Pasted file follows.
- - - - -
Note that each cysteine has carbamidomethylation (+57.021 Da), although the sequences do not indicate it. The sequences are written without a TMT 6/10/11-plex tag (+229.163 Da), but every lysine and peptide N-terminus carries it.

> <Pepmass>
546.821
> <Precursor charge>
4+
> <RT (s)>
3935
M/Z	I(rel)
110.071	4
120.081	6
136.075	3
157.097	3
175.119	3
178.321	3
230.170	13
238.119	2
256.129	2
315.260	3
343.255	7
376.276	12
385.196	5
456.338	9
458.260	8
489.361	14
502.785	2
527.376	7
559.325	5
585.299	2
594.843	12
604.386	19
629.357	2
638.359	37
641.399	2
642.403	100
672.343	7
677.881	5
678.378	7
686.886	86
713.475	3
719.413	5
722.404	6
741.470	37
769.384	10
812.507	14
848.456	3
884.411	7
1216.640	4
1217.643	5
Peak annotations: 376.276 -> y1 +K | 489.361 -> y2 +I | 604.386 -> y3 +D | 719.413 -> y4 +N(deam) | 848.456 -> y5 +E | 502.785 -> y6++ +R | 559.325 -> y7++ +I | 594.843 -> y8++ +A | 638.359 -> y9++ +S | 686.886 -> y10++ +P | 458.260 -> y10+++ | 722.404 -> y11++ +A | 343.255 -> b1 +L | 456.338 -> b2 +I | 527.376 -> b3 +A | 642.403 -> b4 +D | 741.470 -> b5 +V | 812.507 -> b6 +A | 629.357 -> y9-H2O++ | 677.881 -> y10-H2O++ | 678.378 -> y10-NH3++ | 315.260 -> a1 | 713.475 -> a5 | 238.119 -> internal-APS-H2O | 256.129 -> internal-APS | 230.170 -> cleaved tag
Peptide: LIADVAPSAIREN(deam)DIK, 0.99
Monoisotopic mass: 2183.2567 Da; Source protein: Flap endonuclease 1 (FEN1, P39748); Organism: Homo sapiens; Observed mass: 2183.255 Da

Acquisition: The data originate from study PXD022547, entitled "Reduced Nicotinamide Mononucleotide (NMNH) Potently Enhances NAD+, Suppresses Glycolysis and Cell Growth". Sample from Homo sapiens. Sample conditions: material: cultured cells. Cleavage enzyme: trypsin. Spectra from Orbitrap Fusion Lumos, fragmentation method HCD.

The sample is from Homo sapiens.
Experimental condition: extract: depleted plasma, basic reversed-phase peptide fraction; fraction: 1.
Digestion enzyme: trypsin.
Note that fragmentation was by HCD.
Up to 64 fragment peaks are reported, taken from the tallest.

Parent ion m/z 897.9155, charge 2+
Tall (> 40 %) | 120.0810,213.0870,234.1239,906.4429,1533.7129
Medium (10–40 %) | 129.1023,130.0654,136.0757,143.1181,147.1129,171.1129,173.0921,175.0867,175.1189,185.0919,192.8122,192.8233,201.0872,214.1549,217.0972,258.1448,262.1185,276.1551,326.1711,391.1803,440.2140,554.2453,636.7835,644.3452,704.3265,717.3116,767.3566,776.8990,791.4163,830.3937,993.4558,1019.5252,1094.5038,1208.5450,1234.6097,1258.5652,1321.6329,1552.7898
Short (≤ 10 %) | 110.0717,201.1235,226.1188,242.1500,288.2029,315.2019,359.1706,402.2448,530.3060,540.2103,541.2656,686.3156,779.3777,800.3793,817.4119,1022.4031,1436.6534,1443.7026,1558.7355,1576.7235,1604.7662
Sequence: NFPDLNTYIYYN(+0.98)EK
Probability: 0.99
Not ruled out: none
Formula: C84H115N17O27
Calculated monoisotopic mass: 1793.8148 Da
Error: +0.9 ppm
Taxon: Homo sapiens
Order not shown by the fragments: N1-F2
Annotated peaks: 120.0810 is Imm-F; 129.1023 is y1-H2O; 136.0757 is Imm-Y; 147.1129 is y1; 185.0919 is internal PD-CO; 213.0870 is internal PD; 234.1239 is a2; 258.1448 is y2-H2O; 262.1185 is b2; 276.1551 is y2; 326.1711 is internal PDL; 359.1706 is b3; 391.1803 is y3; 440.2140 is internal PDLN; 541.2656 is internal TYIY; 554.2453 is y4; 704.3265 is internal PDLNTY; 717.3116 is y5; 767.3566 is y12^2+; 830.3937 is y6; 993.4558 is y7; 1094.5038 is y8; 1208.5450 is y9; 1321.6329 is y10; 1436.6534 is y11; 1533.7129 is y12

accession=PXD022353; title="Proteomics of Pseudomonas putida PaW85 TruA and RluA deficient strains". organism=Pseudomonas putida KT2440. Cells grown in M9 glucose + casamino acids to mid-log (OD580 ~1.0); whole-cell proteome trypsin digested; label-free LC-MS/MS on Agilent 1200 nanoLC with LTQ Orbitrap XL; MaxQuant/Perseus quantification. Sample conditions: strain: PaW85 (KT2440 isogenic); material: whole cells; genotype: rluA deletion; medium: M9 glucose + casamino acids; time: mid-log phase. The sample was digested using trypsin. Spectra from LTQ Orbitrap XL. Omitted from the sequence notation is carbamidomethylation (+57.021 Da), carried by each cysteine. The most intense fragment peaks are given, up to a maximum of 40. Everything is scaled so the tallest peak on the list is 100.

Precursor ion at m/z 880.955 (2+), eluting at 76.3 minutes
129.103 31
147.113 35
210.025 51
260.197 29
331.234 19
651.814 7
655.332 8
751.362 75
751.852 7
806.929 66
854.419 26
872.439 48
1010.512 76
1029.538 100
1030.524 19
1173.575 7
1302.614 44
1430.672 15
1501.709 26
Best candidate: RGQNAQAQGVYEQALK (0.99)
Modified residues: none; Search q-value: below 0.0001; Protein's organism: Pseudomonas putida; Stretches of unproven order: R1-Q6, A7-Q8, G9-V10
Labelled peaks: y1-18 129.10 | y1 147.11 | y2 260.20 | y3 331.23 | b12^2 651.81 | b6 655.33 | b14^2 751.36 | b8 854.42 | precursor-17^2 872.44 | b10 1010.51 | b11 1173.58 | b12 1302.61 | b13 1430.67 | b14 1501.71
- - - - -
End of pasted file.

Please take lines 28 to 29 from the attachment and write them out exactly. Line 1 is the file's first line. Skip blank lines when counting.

585.299	2
594.843	12